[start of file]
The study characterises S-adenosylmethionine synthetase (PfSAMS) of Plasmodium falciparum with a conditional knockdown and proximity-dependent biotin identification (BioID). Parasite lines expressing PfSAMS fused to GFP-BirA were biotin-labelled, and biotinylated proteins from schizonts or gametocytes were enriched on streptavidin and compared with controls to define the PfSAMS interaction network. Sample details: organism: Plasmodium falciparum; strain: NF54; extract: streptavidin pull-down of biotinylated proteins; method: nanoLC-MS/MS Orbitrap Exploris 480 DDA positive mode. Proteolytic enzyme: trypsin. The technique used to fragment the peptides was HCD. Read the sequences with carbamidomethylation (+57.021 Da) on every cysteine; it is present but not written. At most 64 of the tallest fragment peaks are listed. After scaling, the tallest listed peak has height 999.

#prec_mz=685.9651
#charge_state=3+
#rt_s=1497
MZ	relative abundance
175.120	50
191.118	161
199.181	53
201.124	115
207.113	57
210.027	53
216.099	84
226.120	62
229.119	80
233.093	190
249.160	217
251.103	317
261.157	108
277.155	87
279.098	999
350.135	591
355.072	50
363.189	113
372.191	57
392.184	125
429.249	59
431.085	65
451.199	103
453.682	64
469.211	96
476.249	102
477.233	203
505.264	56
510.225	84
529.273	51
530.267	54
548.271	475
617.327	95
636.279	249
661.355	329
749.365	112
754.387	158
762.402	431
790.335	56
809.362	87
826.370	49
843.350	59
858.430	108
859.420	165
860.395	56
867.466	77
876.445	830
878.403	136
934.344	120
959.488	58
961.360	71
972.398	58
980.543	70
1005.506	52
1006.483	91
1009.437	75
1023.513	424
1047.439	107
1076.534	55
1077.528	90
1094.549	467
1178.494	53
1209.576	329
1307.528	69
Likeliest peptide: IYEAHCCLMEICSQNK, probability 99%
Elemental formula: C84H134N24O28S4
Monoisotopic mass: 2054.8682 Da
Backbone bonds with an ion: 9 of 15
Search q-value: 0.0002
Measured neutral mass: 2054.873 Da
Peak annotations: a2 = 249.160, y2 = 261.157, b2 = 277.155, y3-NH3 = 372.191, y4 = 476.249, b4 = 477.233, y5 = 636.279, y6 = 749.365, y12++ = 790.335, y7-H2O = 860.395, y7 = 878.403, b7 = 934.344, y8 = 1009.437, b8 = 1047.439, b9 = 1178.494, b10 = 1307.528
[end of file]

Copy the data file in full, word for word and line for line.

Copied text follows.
The study characterises S-adenosylmethionine synthetase (PfSAMS) of Plasmodium falciparum with a conditional knockdown and proximity-dependent biotin identification (BioID). Parasite lines expressing PfSAMS fused to GFP-BirA were biotin-labelled, and biotinylated proteins from schizonts or gametocytes were enriched on streptavidin and compared with controls to define the PfSAMS interaction network. Sample details: organism: Plasmodium falciparum; strain: NF54; extract: streptavidin pull-down of biotinylated proteins; method: nanoLC-MS/MS Orbitrap Exploris 480 DDA positive mode. Proteolytic enzyme: trypsin. The technique used to fragment the peptides was HCD. Read the sequences with carbamidomethylation (+57.021 Da) on every cysteine; it is present but not written. At most 64 of the tallest fragment peaks are listed. After scaling, the tallest listed peak has height 999.

#prec_mz=685.9651
#charge_state=3+
#rt_s=1497
MZ	relative abundance
175.120	50
191.118	161
199.181	53
201.124	115
207.113	57
210.027	53
216.099	84
226.120	62
229.119	80
233.093	190
249.160	217
251.103	317
261.157	108
277.155	87
279.098	999
350.135	591
355.072	50
363.189	113
372.191	57
392.184	125
429.249	59
431.085	65
451.199	103
453.682	64
469.211	96
476.249	102
477.233	203
505.264	56
510.225	84
529.273	51
530.267	54
548.271	475
617.327	95
636.279	249
661.355	329
749.365	112
754.387	158
762.402	431
790.335	56
809.362	87
826.370	49
843.350	59
858.430	108
859.420	165
860.395	56
867.466	77
876.445	830
878.403	136
934.344	120
959.488	58
961.360	71
972.398	58
980.543	70
1005.506	52
1006.483	91
1009.437	75
1023.513	424
1047.439	107
1076.534	55
1077.528	90
1094.549	467
1178.494	53
1209.576	329
1307.528	69
Likeliest peptide: IYEAHCCLMEICSQNK, probability 99%
Elemental formula: C84H134N24O28S4
Monoisotopic mass: 2054.8682 Da
Backbone bonds with an ion: 9 of 15
Search q-value: 0.0002
Measured neutral mass: 2054.873 Da
Peak annotations: a2 = 249.160, y2 = 261.157, b2 = 277.155, y3-NH3 = 372.191, y4 = 476.249, b4 = 477.233, y5 = 636.279, y6 = 749.365, y12++ = 790.335, y7-H2O = 860.395, y7 = 878.403, b7 = 934.344, y8 = 1009.437, b8 = 1047.439, b9 = 1178.494, b10 = 1307.528